Saturday, August 20, 2016

Gorge and Mountains

July 28 we leave the  Astoria area and get on over to the east side of Portland to spend 4 nights at Ainsworth State Park located in the Columbia River Gorge.  It seems to me that the Columbia River dominates this area like an ocean dominates the coast.  The enormity, strength and impact simply can't be denied.  Ainsworth State Park is located on old Historic Highway 30 which is designated as a Scenic Highway.  Within just a few miles of Ainsworth are 7 highly notable waterfalls. They range in height from approximately 100 feet to 620  feet.  Any one of these, by themselves, would make a worthy destination.  Seven is the mother lode!  The six pictured below are easily accessible.

Probably the most famous, Multnomah Falls (620 ft)

Wahkeena Falls (242 ft)

Bridal Veil Falls (100-160 ft)

Latourell Falls (250 ft)
Horsetail Falls (160 ft)

Etowah Falls (220 ft)

The road to these waterfalls (Historic Rt 30) is a bit of a challenge.  Debbie's research told us that under no circumstances should we be on the road with the camper.  We are soooo grateful for that bit of info. We stayed on Highway 84 to get to the campground.   Later we were on Hwy 30 stopped in traffic.  It seemed so narrow I had my electric powered mirrors folded in. Just to test the space I attempted to fold the mirrors out and they would not extend all the way without hitting a 10 foot retaining wall on the passenger's side.  That's mighty narrow!

Also in the immediate area is the Bonneville Lock and Dam as well as fish hatcheries and a pretty unique road house, The Vista House.

The Vista  House sits high atop a cliff overlooking the gorge.

 In 1917, the Vista House was built to provide travelers with a place to rest and refresh themselves as they made their way down the Gorge   
Without living in the area before and after the building of the dam there's really no way for the casual visitor to truly imagine the impact of the dam.  The taming of the river, power production, fish hatcheries/conservation and the the creation of jobs must have been off the chain (staggering).  The fish hatcheries primarily raise salmon.  But there are some other creatures there worth mentioning.  The have sturgeon.  These jokers can be 10 feet long and  weigh up to 400 pounds.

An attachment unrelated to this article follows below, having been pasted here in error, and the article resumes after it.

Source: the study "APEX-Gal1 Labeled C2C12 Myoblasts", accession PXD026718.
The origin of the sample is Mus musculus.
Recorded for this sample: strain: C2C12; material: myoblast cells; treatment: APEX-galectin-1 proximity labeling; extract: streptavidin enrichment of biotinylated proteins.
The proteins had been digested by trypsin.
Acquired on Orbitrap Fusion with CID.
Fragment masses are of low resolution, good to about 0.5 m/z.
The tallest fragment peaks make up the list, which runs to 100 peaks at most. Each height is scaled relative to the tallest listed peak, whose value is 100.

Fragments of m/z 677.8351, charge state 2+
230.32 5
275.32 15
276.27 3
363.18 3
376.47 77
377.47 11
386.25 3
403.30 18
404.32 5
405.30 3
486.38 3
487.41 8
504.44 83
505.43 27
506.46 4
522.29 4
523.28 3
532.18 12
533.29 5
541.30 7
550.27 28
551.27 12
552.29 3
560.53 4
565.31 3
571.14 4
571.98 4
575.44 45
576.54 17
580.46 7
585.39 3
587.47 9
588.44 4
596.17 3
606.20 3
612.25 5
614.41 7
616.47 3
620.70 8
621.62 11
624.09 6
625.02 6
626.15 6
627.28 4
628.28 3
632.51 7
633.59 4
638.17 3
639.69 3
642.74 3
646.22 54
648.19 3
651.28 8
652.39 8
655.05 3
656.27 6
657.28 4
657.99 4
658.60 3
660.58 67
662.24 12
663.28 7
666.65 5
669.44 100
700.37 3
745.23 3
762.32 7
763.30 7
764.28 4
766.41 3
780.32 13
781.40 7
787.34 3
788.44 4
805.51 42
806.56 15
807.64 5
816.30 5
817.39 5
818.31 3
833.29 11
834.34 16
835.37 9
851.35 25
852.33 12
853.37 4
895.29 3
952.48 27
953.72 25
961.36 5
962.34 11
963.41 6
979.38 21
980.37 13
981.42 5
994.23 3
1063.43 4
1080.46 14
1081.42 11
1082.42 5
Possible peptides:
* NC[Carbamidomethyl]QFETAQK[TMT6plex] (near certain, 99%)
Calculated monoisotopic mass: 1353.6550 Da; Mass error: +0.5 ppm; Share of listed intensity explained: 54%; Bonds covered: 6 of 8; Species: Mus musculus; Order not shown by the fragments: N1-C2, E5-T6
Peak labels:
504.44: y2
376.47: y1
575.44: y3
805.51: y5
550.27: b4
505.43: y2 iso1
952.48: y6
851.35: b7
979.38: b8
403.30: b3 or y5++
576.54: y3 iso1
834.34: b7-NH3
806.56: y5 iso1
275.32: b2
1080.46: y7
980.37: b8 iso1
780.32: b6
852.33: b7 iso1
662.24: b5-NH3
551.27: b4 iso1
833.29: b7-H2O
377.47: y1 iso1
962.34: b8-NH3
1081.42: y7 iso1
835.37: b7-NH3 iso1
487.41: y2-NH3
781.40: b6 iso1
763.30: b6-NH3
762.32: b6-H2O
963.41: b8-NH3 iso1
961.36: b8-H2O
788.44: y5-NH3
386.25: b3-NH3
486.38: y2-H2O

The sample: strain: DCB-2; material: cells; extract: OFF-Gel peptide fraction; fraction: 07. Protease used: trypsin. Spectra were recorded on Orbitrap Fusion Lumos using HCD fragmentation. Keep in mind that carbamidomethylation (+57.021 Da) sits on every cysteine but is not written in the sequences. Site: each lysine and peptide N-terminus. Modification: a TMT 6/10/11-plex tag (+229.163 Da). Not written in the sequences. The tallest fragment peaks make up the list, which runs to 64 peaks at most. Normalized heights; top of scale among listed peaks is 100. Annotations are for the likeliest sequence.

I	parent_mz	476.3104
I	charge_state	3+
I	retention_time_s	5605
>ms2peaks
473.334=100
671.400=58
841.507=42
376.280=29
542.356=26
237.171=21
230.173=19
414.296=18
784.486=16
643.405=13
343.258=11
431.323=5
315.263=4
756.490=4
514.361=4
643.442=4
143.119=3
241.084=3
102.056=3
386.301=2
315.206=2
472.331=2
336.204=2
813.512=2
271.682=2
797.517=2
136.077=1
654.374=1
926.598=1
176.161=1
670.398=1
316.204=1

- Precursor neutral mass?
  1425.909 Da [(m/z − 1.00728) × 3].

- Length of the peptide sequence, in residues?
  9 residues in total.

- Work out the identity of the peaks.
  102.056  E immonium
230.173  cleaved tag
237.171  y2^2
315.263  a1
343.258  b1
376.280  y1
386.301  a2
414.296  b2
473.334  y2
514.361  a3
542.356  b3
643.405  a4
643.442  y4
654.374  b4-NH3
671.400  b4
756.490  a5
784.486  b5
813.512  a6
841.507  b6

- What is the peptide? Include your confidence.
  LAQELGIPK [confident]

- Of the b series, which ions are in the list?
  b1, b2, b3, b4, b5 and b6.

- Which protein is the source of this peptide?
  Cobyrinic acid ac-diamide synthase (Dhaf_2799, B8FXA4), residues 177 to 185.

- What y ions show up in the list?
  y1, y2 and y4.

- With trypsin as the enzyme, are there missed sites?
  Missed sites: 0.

Meet Herman the Sturgeon, 425 pounds and around 70 yrs old

Then there are the Lamprey Mouth fish.  These suckers, and they are sure enough suckers, are like prehistoric ugly.  They're long snake like fellows with this grisly round mouth that attaches itself to other fish and over time suck the fluids out of the host fish until death. Too nasty!


About 70 miles from Ainsworth is Mt Hood.  How's this - it's a big mountain!  Snow capped and beautiful.

Our vantage point was the Historic Timberline Lodge .

Built by the WPA in the 30's, the building, particularly the interior is a masterpiece.  The name sums up the style of construction.  We've visited many lodges, particularly those in the national parks built by the railroads, but this is wildly impressive.  Look at the gigantic timbers and proportionally matching hardware/strapping.

Way cool.

So 3 of our 4 days we visited mountains, waterfalls, the dam, hatcheries and the Vista House.  One day we left our little haven in the enormous gorge and went to Portland.  The plan was to ride a narrated hop on hop off tour bus.  We did.  We've done this numerous times in other cities.   It's always work out well. This experience was HORRIBLE.  I won't wear you out with my whining but we felt fully justified in requesting a full $62 refund which they willingly granted.  Then we thought we'd just wander around some on our own.  We did find our way to the Powell City of Books store which is multi-floored and covers a city block.  It claims to be the largest bookstore in the WORLD with approximately one million books.   Hard to imagine in our rapidly growing paperless society.

Other then that small success, we just kind of  stumbled around aimlessly.  Our urban skills are apparently quite weak.  So we eventually found our way on to a city bus and took a ride to Washington Park to enjoy the rose garden.

The rose garden includes more than 10,000 plantings of over 500 varieties
The day was not as smooth sailing as we would have like but hardly can we complain!  

Finally, we leave Oregon!  No, really, we have developed a feverish love affair with the state of Oregon and will look forward to returning.  Our first stop in Washington is Silver Lake.  We're here to see Mt St. Helens.  After visiting 2 fantastic visitor centers,  a wonderful learning center, and spending hours gawking I realize there is no way for me to adequately convey the enormity, the  power and the destruction caused by the volcano.  For example: as the mountain was preparing to blow,  the professional predictions were that the blast zone would cover about 25 square miles.  It covered about 230 square miles.  The power was something equivalent to 400 atomic bombs.  150 foot trees, 17 miles away, were instantly toppled.  Downstream from the mountain communities were leveled by mudslides and flooding rivers.  The damage was endless.  Debbie and I both lived on the east coast 17 May 1980 (the day of the eruption).  We both acknowledge that we knew it occurred but didn't have any appreciation for the proportion of the event.  My guess is that is not true for people residing in the Northwest at that time.  So I'll say no more.  We have some pictures.

Mt. St. Helens before eruption

Mt. St. Helens today

The hundreds of square miles of forests desstoyed by the eruption have come back 

At the risk of being redundant, I encourage you to visit Mt St. Helens if you have not previously had that opportunity.  Class dismissed.


1 comment:

  1. The the only reason I would want this class to be dismissed would be for you to come east to see us! Your blog is like a good never wants it to end!!!